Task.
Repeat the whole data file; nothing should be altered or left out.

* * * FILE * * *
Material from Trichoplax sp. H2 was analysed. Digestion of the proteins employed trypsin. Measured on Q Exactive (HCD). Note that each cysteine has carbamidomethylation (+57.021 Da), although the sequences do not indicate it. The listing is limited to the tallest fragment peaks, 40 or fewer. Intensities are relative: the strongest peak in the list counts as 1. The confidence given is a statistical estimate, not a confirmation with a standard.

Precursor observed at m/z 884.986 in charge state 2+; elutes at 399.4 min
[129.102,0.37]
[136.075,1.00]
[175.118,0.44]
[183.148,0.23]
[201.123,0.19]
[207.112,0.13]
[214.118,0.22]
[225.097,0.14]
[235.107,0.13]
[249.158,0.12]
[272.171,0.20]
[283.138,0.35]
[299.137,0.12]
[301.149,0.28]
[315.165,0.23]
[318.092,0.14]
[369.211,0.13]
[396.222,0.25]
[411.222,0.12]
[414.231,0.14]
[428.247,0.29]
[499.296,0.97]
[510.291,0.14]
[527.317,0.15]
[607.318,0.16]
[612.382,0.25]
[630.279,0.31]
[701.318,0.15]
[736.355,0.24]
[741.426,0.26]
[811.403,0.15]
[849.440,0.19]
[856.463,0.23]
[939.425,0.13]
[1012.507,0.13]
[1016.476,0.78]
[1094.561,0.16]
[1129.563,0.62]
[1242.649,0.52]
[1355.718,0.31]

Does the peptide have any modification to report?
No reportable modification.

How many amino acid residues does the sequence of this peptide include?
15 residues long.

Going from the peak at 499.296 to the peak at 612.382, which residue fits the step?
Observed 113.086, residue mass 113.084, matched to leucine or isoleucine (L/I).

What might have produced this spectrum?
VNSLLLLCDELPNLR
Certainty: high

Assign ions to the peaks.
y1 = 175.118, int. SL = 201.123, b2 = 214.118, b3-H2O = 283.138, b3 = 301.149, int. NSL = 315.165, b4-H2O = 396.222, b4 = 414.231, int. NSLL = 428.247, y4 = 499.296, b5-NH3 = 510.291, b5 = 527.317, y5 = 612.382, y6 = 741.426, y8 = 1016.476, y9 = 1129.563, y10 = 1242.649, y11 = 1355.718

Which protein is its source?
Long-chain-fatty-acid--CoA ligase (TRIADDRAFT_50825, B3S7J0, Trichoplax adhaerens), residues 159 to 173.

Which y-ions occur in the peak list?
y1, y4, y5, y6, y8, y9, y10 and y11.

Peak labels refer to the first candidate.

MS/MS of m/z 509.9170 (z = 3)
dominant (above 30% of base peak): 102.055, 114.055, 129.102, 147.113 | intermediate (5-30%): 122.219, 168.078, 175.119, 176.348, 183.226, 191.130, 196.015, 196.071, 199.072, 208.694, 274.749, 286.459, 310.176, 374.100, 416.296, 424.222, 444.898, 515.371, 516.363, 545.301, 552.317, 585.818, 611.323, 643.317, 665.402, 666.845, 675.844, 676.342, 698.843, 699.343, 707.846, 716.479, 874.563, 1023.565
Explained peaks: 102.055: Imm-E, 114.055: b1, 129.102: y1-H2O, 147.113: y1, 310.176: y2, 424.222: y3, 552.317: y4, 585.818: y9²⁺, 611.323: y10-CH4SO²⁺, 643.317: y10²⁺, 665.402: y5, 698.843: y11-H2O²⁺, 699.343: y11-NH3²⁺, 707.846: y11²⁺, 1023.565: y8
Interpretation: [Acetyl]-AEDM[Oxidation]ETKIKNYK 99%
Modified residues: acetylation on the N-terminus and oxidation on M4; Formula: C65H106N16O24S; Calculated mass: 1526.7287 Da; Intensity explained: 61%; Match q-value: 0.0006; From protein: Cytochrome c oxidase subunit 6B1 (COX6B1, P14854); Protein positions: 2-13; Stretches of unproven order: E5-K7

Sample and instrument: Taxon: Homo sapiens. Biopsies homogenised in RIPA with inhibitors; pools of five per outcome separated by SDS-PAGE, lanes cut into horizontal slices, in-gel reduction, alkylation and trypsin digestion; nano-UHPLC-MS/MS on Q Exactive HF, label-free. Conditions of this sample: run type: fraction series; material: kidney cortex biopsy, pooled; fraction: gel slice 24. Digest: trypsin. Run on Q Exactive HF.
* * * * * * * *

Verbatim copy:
Material from Trichoplax sp. H2 was analysed. Digestion of the proteins employed trypsin. Measured on Q Exactive (HCD). Note that each cysteine has carbamidomethylation (+57.021 Da), although the sequences do not indicate it. The listing is limited to the tallest fragment peaks, 40 or fewer. Intensities are relative: the strongest peak in the list counts as 1. The confidence given is a statistical estimate, not a confirmation with a standard.

Precursor observed at m/z 884.986 in charge state 2+; elutes at 399.4 min
[129.102,0.37]
[136.075,1.00]
[175.118,0.44]
[183.148,0.23]
[201.123,0.19]
[207.112,0.13]
[214.118,0.22]
[225.097,0.14]
[235.107,0.13]
[249.158,0.12]
[272.171,0.20]
[283.138,0.35]
[299.137,0.12]
[301.149,0.28]
[315.165,0.23]
[318.092,0.14]
[369.211,0.13]
[396.222,0.25]
[411.222,0.12]
[414.231,0.14]
[428.247,0.29]
[499.296,0.97]
[510.291,0.14]
[527.317,0.15]
[607.318,0.16]
[612.382,0.25]
[630.279,0.31]
[701.318,0.15]
[736.355,0.24]
[741.426,0.26]
[811.403,0.15]
[849.440,0.19]
[856.463,0.23]
[939.425,0.13]
[1012.507,0.13]
[1016.476,0.78]
[1094.561,0.16]
[1129.563,0.62]
[1242.649,0.52]
[1355.718,0.31]

Does the peptide have any modification to report?
No reportable modification.

How many amino acid residues does the sequence of this peptide include?
15 residues long.

Going from the peak at 499.296 to the peak at 612.382, which residue fits the step?
Observed 113.086, residue mass 113.084, matched to leucine or isoleucine (L/I).

What might have produced this spectrum?
VNSLLLLCDELPNLR
Certainty: high

Assign ions to the peaks.
y1 = 175.118, int. SL = 201.123, b2 = 214.118, b3-H2O = 283.138, b3 = 301.149, int. NSL = 315.165, b4-H2O = 396.222, b4 = 414.231, int. NSLL = 428.247, y4 = 499.296, b5-NH3 = 510.291, b5 = 527.317, y5 = 612.382, y6 = 741.426, y8 = 1016.476, y9 = 1129.563, y10 = 1242.649, y11 = 1355.718

Which protein is its source?
Long-chain-fatty-acid--CoA ligase (TRIADDRAFT_50825, B3S7J0, Trichoplax adhaerens), residues 159 to 173.

Which y-ions occur in the peak list?
y1, y4, y5, y6, y8, y9, y10 and y11.

Peak labels refer to the first candidate.

MS/MS of m/z 509.9170 (z = 3)
dominant (above 30% of base peak): 102.055, 114.055, 129.102, 147.113 | intermediate (5-30%): 122.219, 168.078, 175.119, 176.348, 183.226, 191.130, 196.015, 196.071, 199.072, 208.694, 274.749, 286.459, 310.176, 374.100, 416.296, 424.222, 444.898, 515.371, 516.363, 545.301, 552.317, 585.818, 611.323, 643.317, 665.402, 666.845, 675.844, 676.342, 698.843, 699.343, 707.846, 716.479, 874.563, 1023.565
Explained peaks: 102.055: Imm-E, 114.055: b1, 129.102: y1-H2O, 147.113: y1, 310.176: y2, 424.222: y3, 552.317: y4, 585.818: y9²⁺, 611.323: y10-CH4SO²⁺, 643.317: y10²⁺, 665.402: y5, 698.843: y11-H2O²⁺, 699.343: y11-NH3²⁺, 707.846: y11²⁺, 1023.565: y8
Interpretation: [Acetyl]-AEDM[Oxidation]ETKIKNYK 99%
Modified residues: acetylation on the N-terminus and oxidation on M4; Formula: C65H106N16O24S; Calculated mass: 1526.7287 Da; Intensity explained: 61%; Match q-value: 0.0006; From protein: Cytochrome c oxidase subunit 6B1 (COX6B1, P14854); Protein positions: 2-13; Stretches of unproven order: E5-K7

Sample and instrument: Taxon: Homo sapiens. Biopsies homogenised in RIPA with inhibitors; pools of five per outcome separated by SDS-PAGE, lanes cut into horizontal slices, in-gel reduction, alkylation and trypsin digestion; nano-UHPLC-MS/MS on Q Exactive HF, label-free. Conditions of this sample: run type: fraction series; material: kidney cortex biopsy, pooled; fraction: gel slice 24. Digest: trypsin. Run on Q Exactive HF.